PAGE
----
Wealth Management: How to Make the Most of Rich Media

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Not that long ago, if you took a look into an enterprise content repository, you were likely to see a whole lot of text files. You might see a few pictures, such as the company logo and some product shots. What you weren’t likely to find were Flash files, videos, or a large supply of high-resolution photos—file types that generally remained relegated to the media and entertainment verticals. More recently, however, rich media files are entering the enterprise content repository in ever-growing megabytes. Suddenly, managing rich media is not just a niche concern. It’s an enterprise content management problem.

Managing rich media content adds a magnitude of complexity to the content management issue, and not just because of the size of the files involved. Employees need to be able to find rich media files, and without obvious contextual clues found in text files, it’s up to the content creators to generate metadata about the file. In addition, if you plan to expose the content outside the enterprise, you also have to worry about protecting your assets. Rich media requires specialized content management tools and techniques, which is why many companies turn to a digital asset management system (DAM) to help manage this growing content category.

Why Do You Need a DAM?

A few years ago, most companies almost solely dealt with text files, but Geoffrey Bock, an analyst with The Gilbane Group, Inc., says that is rapidly changing. "Let’s say with the 1.0 generation of the odyssey, we largely dealt with text and the media assets were just pictures and relatively few in number. Now, we are suddenly talking about delivering an immersive experience and the needs for rich media management have exploded because there are so many options and so many ways to do things."

Scott Bowen, president of the Open Text Corp. Artesia Group, says that during this 1.0 time frame, managing rich media assets was mostly an area of concern for media companies: "The notion of media management, or digital asset management, evolved and emerged out of the media space about a decade ago." These days, Bowen says it would be impossible to have a media company without a DAM to manage the rich media, but as more companies are creating rich media files, there is a corresponding need for digital asset management in the enterprise.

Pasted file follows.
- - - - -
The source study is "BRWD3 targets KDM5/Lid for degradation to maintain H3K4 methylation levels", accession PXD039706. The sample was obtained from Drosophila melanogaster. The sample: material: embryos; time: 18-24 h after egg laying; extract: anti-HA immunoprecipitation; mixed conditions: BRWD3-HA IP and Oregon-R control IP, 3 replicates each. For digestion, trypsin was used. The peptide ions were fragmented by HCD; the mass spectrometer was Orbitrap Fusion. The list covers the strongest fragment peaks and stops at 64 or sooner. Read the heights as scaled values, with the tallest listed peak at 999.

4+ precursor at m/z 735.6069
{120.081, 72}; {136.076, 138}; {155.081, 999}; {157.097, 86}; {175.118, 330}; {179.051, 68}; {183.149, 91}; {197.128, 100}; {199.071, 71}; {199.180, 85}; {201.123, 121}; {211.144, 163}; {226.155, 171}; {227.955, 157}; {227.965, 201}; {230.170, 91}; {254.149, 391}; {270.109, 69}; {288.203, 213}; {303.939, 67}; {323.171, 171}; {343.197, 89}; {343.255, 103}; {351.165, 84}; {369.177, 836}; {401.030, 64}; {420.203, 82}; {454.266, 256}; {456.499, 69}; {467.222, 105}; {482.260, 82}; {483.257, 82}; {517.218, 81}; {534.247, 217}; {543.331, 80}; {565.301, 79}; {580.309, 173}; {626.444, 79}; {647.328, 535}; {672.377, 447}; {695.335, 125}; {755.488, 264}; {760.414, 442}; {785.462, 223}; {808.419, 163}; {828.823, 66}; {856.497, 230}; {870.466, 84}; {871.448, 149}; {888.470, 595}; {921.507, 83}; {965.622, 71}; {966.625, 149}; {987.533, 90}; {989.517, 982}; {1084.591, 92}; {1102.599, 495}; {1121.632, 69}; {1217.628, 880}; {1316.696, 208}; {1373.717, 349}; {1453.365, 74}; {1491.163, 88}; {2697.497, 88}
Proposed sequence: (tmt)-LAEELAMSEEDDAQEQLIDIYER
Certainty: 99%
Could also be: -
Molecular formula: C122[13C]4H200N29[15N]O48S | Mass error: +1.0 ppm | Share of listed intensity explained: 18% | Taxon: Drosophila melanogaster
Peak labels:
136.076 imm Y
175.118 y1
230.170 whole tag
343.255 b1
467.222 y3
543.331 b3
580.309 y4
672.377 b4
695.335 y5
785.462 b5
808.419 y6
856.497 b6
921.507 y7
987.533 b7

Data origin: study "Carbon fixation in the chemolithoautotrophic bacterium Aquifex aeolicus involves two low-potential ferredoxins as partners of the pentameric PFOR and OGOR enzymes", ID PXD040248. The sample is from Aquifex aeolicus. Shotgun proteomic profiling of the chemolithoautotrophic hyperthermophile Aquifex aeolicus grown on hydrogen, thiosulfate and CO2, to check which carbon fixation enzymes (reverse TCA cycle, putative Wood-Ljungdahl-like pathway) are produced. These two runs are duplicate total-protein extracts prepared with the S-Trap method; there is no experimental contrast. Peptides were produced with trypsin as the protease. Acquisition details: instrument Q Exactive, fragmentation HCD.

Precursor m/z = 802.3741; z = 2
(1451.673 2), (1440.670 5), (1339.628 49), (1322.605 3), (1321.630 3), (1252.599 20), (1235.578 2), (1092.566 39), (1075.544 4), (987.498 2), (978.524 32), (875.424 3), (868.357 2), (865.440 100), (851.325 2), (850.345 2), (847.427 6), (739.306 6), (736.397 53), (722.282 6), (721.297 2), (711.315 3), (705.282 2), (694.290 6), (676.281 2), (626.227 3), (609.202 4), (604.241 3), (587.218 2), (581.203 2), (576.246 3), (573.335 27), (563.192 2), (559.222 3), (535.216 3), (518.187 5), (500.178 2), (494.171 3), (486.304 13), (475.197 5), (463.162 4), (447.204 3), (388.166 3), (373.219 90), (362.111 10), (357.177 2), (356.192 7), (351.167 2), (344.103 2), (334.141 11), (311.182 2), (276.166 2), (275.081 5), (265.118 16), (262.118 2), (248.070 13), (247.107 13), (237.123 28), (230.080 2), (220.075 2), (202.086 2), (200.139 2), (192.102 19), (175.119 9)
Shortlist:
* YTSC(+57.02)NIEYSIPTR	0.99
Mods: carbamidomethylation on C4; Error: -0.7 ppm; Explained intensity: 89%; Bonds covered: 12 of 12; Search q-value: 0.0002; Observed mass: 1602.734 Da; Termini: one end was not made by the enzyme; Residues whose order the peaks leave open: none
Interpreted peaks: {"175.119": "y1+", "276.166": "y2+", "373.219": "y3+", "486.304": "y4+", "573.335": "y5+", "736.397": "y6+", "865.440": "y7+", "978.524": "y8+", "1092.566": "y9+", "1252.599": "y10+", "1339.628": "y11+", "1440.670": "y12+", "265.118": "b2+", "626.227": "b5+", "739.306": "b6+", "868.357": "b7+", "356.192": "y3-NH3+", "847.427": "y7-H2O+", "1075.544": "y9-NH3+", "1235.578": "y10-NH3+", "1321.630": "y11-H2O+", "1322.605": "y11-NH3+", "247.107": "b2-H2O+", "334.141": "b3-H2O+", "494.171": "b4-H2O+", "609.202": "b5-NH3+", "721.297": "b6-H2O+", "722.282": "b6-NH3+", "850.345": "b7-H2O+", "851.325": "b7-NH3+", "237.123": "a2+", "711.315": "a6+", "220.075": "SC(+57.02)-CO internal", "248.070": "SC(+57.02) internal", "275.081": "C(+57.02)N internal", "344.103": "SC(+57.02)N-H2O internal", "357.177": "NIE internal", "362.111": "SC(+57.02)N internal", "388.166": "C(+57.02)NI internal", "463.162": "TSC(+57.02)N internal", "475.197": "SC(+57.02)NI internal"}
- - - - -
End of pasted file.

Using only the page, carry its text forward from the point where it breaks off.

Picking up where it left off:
This is particularly true when it comes to managing a company’s brand across multiple platforms. Bock says, "The key use of rich media is around the notion of branding and the ways in which companies use rich media to develop and reinforce and create new brands." This makes rich media management all the more necessary, because there are so many forms that rich media can take and be leveraged to reinforce branding and build consumer awareness and involvement.

Bowen believes that all of these rich media assets are forcing marketing departments to change the way they have traditionally worked. "Today, given everything that’s going on, from YouTube and ad zapping with [digital video recorders], the way that big advertisers must reach their target audience is changing dramatically," says Bowen. "That means the marketing departments need to have the same strategic infrastructure as media companies." In fact, he says that companies of all types should consider investing in DAM technology to manage their growing rich media inventory.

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